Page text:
The next time you feel your instinct telling you something, just stop and think about why. Have you been in a similar situation before? Do you have prior experience on the matter? Do you think you are equipped enough to be able to substantiate that feeling? If most answers are YES, then by all means, follow your gut. You will mostly be proved right. And following your gut feeling (when you have faith in it) saves you a lot of time than making the same decision with a lot of information at hand and time spent in pondering.

24 Mar 2011

Is Gold Still the Primary Crisis Currency?

You may have spent a lot of your childhood hearing from your elders about how much money could buy in "those old days". And how over time everything became expensive, politicians got more corrupt and so on. It is very intuitive for people to invest in precious metals. They may not know about monetary policies, fiscal deficits and such sophisticated jargons. But gold has been a safety haven since time immemorial. It still continues to be. Now, silver is increasingly becoming a global monetary metal. And there are fair chances that silver prices will outpace those of gold in the coming times.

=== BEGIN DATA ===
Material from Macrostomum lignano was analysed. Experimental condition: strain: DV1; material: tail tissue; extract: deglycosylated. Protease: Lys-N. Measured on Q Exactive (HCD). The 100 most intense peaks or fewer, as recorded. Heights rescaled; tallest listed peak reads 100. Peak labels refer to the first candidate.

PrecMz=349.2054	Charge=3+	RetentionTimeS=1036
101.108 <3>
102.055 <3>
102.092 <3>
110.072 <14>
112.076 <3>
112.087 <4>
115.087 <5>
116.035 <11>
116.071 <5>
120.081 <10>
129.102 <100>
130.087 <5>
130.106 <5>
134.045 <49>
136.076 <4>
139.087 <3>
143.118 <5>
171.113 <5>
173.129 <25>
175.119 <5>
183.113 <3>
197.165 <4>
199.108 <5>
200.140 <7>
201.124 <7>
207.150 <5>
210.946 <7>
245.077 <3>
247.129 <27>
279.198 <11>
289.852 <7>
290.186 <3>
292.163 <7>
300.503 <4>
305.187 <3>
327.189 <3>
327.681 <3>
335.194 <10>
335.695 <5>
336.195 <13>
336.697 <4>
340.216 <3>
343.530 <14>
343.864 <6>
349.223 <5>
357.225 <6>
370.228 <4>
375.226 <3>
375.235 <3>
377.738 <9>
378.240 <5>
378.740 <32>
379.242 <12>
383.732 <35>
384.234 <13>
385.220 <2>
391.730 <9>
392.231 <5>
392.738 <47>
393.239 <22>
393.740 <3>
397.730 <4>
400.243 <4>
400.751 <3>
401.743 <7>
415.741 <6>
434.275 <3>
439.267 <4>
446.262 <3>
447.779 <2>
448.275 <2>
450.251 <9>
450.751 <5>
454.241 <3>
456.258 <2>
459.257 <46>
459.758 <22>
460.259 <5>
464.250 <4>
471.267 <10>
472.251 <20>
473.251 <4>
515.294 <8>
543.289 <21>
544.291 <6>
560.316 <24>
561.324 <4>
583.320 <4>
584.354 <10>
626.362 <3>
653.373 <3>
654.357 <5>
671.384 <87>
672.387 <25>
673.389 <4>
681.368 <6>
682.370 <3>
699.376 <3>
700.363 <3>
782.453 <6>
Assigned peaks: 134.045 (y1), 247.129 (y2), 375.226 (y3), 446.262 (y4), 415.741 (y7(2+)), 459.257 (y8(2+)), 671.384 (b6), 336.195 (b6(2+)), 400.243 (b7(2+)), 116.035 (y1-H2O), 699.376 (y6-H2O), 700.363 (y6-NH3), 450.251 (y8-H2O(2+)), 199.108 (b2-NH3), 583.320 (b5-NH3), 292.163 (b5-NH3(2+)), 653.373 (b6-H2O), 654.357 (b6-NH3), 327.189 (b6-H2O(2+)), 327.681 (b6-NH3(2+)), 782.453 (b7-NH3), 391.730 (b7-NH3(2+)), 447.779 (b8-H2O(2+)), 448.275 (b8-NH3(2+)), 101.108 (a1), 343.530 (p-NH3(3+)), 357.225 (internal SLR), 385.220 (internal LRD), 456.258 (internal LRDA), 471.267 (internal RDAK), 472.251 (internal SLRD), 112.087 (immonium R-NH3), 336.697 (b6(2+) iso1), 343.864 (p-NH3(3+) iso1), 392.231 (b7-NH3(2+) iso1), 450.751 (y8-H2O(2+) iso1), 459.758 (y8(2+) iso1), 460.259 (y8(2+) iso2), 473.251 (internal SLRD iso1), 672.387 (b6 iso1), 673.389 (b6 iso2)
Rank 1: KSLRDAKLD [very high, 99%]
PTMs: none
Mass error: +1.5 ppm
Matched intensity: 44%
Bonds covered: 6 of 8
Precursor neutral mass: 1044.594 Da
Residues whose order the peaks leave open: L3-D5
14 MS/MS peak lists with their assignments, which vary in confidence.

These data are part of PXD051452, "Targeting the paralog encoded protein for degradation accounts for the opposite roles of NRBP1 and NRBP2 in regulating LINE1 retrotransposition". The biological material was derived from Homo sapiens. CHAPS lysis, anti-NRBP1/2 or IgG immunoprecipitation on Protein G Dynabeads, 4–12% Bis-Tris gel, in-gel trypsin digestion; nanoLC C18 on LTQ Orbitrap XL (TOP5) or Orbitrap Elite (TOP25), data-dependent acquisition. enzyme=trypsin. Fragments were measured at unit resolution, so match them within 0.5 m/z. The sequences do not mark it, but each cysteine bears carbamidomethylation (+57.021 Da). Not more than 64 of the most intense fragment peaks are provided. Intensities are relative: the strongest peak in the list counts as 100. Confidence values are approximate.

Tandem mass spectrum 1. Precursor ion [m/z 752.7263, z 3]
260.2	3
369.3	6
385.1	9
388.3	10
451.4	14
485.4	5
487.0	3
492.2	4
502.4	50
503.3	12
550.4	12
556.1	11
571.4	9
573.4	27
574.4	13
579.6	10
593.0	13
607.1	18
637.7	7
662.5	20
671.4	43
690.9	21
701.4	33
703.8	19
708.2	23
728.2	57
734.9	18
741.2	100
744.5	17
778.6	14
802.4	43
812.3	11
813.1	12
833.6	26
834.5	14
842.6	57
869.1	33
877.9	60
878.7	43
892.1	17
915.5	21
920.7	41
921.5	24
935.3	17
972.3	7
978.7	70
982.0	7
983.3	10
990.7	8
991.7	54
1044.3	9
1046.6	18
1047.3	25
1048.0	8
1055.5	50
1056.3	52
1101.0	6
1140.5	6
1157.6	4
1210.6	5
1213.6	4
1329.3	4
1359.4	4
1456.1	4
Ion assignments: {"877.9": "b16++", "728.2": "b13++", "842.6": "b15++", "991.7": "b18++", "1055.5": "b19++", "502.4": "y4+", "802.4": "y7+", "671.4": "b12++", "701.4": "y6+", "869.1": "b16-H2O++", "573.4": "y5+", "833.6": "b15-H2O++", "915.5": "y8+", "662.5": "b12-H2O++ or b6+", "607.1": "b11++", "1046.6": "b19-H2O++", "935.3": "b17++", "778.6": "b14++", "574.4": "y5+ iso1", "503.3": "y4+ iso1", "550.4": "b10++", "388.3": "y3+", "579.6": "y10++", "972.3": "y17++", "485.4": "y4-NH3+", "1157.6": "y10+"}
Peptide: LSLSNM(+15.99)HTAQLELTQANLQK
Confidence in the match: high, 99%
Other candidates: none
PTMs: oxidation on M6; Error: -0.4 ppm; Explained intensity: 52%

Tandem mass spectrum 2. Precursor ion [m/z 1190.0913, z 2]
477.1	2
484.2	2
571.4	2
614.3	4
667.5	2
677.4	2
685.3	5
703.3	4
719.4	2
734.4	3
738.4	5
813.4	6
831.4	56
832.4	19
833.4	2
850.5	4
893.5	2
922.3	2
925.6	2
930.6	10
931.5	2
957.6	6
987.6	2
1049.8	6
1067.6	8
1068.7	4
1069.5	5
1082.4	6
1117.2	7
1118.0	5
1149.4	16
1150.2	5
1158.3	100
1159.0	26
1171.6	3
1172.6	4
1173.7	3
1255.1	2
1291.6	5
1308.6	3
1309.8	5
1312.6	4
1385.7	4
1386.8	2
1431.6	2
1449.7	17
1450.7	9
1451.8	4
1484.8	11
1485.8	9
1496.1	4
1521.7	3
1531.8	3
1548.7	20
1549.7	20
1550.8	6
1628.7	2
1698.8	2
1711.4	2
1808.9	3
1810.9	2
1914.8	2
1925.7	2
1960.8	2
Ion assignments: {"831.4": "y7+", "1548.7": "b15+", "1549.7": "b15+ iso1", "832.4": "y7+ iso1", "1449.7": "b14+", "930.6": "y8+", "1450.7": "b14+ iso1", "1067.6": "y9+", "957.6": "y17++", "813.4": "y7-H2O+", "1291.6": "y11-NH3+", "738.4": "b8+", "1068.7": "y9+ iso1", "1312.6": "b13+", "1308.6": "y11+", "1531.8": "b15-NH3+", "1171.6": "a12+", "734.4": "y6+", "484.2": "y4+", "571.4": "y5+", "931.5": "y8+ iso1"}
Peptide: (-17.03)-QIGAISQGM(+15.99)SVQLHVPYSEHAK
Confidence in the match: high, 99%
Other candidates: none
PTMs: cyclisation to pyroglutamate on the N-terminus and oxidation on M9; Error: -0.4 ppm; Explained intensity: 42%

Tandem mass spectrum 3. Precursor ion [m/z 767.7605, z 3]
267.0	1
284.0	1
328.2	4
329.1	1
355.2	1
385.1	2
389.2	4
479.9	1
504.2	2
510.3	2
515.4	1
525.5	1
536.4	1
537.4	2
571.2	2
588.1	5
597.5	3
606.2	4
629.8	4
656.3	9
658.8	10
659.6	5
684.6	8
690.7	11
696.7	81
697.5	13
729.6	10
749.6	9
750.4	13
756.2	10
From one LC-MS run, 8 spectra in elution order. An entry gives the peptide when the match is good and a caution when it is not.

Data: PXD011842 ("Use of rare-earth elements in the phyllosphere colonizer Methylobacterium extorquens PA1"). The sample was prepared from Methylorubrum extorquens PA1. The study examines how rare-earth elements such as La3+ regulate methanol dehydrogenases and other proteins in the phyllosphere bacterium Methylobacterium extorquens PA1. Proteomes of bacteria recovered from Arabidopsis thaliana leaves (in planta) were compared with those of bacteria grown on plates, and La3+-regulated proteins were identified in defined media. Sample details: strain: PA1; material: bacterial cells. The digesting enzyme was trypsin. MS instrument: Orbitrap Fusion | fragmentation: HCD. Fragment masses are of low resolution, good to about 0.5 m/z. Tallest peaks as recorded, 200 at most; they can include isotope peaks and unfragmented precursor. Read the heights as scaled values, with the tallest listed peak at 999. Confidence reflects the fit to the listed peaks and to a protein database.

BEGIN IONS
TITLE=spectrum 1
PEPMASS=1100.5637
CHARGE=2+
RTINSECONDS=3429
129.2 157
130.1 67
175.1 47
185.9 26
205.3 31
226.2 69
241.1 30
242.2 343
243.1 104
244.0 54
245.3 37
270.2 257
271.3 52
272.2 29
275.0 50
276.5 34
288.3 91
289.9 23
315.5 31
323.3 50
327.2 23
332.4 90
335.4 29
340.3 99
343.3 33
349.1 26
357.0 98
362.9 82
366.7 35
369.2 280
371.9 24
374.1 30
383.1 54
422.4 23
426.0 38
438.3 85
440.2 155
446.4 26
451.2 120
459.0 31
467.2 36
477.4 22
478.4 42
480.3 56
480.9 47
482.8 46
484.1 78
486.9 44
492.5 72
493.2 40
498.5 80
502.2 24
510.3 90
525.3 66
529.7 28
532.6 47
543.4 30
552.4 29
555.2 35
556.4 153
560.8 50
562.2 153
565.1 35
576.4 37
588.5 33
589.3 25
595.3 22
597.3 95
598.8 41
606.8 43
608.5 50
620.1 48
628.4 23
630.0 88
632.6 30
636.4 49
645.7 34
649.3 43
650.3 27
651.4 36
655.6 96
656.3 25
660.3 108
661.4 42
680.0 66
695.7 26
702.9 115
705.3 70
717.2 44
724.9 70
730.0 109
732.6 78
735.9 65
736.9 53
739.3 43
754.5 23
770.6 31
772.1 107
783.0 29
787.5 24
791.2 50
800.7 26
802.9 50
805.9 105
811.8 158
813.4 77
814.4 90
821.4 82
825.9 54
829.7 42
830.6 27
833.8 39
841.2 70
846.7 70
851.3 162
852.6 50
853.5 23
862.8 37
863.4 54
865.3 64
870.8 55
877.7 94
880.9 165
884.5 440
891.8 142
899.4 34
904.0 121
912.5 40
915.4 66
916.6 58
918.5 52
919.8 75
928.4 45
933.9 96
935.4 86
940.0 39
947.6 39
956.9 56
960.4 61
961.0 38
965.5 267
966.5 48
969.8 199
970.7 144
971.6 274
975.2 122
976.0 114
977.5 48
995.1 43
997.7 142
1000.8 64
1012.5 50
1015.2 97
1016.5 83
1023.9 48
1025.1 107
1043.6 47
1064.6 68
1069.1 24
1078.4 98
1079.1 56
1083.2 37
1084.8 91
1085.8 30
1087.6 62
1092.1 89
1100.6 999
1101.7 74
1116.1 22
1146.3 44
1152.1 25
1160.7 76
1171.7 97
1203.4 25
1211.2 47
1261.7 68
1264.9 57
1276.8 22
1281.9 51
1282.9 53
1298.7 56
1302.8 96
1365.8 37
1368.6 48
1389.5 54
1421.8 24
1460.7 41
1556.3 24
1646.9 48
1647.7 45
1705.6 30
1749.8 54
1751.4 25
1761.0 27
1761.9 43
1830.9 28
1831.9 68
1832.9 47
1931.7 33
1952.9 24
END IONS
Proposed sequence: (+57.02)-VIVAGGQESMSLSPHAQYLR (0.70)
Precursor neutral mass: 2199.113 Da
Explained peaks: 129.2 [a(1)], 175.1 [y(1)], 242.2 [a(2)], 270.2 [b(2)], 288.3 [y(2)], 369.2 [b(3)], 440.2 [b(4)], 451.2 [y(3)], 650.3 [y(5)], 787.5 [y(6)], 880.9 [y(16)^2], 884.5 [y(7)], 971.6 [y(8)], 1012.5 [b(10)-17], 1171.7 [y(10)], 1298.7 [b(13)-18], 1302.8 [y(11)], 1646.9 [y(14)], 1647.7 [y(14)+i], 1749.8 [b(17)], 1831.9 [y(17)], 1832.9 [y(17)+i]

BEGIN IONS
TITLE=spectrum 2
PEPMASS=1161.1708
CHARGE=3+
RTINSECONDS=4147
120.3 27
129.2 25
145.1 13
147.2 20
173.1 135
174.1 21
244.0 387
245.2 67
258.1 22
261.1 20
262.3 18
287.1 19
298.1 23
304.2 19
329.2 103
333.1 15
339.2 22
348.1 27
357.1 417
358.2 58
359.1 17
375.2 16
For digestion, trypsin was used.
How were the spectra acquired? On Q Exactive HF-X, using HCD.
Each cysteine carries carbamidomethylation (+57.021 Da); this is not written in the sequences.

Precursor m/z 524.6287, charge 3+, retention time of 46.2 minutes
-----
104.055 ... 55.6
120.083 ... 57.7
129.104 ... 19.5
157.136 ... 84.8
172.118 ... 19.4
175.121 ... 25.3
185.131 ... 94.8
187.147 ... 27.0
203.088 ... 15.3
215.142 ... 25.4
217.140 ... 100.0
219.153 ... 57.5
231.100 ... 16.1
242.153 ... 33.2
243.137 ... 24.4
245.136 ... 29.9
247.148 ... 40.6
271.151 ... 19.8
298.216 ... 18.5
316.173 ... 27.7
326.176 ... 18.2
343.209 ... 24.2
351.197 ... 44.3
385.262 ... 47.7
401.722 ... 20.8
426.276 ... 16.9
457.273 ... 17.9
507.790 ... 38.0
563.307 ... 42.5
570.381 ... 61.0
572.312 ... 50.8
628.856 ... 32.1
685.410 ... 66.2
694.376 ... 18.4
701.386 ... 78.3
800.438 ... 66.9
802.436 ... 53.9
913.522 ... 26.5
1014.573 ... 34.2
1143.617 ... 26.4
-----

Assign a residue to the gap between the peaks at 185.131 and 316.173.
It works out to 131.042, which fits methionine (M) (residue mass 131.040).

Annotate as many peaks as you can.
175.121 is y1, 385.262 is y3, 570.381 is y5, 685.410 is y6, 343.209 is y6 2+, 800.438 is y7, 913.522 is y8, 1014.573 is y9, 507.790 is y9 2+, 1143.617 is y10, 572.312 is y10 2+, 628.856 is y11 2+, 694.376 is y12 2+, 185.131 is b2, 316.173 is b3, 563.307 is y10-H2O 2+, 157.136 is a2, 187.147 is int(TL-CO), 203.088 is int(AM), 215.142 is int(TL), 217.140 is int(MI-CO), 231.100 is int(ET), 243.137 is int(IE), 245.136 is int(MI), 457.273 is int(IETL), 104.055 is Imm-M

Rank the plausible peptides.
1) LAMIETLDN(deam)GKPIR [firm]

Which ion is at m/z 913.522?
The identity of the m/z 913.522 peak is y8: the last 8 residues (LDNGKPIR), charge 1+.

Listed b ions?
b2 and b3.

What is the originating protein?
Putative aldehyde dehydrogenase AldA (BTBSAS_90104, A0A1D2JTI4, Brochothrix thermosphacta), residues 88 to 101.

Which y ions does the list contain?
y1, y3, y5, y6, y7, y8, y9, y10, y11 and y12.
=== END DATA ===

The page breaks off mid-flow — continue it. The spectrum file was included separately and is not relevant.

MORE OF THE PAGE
Inflation in India and China has been on the rise. And not so surprisingly, silver's role as a monetary metal is gathering the most momentum in emerging economies. Industrial and Commercial Bank of China (ICBC), the world's largest bank by market value, sold 418,000 ounces of physical silver to Chinese citizens in January 2011 alone. Now compare that with 1.06 m ounces for the whole of 2010. China was a net importer of over 100 m ounces of silver last year. It is important to note that a few years ago the dragon economy was exporting an equal amount annually.

On the other hand, can the mining community match up to the burgeoning appetite for silver? Not really! Silver is primarily extracted as a by-product of gold mining - an industry that's already operating at peak capacity. So an explosive demand coupled with inelastic supply translates into guess what, higher prices!

Both gold and silver have rallied significantly. Of late, silver has stolen much of gold's sheen. Its spot price rose by 83% last year, whereas gold posted a relatively modest gain of 30%. If this is any indication, then silver's dominant outperformance of gold is set to continue. Silver's lower unit price makes it the poor man's gold. Think about it, 90% of the world's population is poor.

Courtesy - Equitymaster.

India Inc. – Moving Ahead, or Staring Down the Barrel!

India Inc.’s GDP has grown on an average of 8 – 9% in the past few years and the IIP looked steady until now, albeit relatively low. A lot of economists and investors are looking at India as the next destination to sustain and expand wealth. More and more companies are looking to establish their presence in India to gain access to Indian resources and the population. Investors are increasing the amount of faith and money they place in the Indian stock market. India seems to be on a roll and the growth is at a maniacal pace.